PROGRESSIVE ALTERNATIVE 105 (1998) (stating that powers that we denote by “property” today should be diffused among governments, NGOs, and individuals)

8 See infra Part IV.

9 For a detailed examination of this debate, see infra Part II.B.


ECONOMY (1995) (arguing that private property rights are the crucial first step to economic efficiency in the transition to capitalism). For an overview of this approach, commonly referred to as the “Aslund-Sachs approach,” see LYNN D.

Property Rights and Legal Reform in TVEs in China 229

Other scholars advocate a broader “institutional” approach, emphasizing the creation of legal, political, economic, and social institutions as a foundation for the transition to capitalism.11 No single study can hope to decide this complicated debate, but the empirical data examined in Part IV indicate that in rural China, institutionalization should take priority over property rights.

This paper is divided into five parts. Part II gives a short introduction to China’s legal system. Part III outlines the emergence of TVEs in China over the last twenty years and analyzes three property rights theories that attempt to explain the growth of TVEs. Part IV examines the body of PRC law on TVEs, demonstrating that the laws for TVEs emphasize property rights over other aspects of legal reform. Part V analyzes newspaper articles reporting the legal problems of TVEs. These articles clearly indicate that the most important issue facing TVEs today is institutionalization, not property rights. Finally, in the conclusion I argue that only after order is established should property questions become the focus of legal reform in the TVE sector.


There is widespread interest in China’s legal transformation, particularly in the attempt to instill a system of “Rule of Law.”12 Officials in the U.S. State Department, human rights activists, and Western academics look at the Rule of Law as a logical step toward building Chinese democracy.13 Economists and many legal academics see the Rule of Law as important for establishing secure, stable property rights and a positive environment for business.14 I argue in Part II.B, however, that the Rule of Law has been conflated with establishing property rights, while in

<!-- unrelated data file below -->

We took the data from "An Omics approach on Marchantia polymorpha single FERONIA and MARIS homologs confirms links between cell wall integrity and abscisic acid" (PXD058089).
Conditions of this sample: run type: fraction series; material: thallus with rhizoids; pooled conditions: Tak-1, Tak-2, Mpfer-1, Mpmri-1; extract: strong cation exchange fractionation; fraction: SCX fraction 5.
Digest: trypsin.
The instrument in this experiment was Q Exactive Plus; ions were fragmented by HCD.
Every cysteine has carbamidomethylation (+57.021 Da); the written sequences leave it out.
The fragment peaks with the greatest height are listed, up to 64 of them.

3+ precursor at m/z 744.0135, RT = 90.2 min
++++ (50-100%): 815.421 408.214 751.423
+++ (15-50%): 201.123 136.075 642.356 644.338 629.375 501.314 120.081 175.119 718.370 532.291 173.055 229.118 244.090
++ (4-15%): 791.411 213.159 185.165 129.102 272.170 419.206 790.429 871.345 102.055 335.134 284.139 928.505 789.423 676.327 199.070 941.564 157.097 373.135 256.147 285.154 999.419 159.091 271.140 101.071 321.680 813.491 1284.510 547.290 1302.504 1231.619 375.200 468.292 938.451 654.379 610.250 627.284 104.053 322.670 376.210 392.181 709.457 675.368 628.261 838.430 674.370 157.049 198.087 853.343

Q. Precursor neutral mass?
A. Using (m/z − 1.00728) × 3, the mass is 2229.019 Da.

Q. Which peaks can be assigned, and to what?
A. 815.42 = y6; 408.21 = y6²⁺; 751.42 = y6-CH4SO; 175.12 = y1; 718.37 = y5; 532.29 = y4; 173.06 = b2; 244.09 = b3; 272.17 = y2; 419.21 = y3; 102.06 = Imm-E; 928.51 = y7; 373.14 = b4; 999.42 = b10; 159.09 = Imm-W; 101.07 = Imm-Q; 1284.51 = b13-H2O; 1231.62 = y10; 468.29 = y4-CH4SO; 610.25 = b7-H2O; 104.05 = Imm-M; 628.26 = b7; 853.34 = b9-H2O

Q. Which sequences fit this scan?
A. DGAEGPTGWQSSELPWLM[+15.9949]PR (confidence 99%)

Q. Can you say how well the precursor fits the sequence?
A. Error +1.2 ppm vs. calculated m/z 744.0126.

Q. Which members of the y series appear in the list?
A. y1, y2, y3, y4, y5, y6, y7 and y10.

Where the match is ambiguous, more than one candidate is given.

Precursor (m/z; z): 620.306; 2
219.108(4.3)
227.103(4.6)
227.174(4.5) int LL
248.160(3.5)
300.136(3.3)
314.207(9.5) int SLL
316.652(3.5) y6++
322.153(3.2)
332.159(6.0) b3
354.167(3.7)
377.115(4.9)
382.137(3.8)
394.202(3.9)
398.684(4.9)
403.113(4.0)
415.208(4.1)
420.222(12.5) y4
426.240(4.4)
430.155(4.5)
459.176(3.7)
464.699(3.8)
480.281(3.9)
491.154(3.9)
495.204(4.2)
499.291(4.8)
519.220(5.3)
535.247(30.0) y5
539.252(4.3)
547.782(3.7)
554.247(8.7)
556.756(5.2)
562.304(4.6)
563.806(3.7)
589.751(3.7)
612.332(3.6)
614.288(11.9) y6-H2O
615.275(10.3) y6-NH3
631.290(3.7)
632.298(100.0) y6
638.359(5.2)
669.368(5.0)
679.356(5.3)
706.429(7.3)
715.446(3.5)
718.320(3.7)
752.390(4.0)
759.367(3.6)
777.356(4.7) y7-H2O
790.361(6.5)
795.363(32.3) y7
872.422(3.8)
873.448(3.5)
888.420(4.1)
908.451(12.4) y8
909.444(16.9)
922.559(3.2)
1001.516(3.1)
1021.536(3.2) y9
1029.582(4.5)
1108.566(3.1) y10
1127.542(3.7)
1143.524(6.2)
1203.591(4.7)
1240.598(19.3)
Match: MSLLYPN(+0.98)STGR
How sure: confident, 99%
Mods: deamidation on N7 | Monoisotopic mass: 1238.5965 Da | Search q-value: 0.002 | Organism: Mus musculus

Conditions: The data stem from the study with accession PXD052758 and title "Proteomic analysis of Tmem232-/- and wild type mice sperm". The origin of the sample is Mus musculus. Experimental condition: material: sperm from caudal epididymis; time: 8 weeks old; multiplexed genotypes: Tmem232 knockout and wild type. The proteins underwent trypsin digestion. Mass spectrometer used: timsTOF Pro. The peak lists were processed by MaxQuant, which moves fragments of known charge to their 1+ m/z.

Aslund approach was harmful to Russia’s economy and motivated by ideology rather than a understanding of the Russian situation).

11 See infra note 40 and accompanying text.

12 Thomas Carothers defines the “Rule of Law” as “a system in which laws are public knowledge, are clear in meaning, and apply equally to everyone.” Thomas Carothers, The Rule of Law Revival, FOREIGN AFF., Mar.-Apr. 1998, at 95, 96.

13 See id. at 96-97.


5 (Yale L. Sch., Occasional Papers 2d Series, No. 4, 1998).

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Part IV, I show that institutionalization—the establishment of order— should be the focus of legal reform in rural China.

A. Underdetermination of Law in China

The Chinese legal environment has been, and remains, one that is characterized by a high degree of uncertainty, what this paper refers to as the underdetermination of law in China.15 Law in China is underdetermined by statute, precedent, and procedure.16 Part of the underdetermined nature of Chinese law stems from China’s decision to create a Civil Law system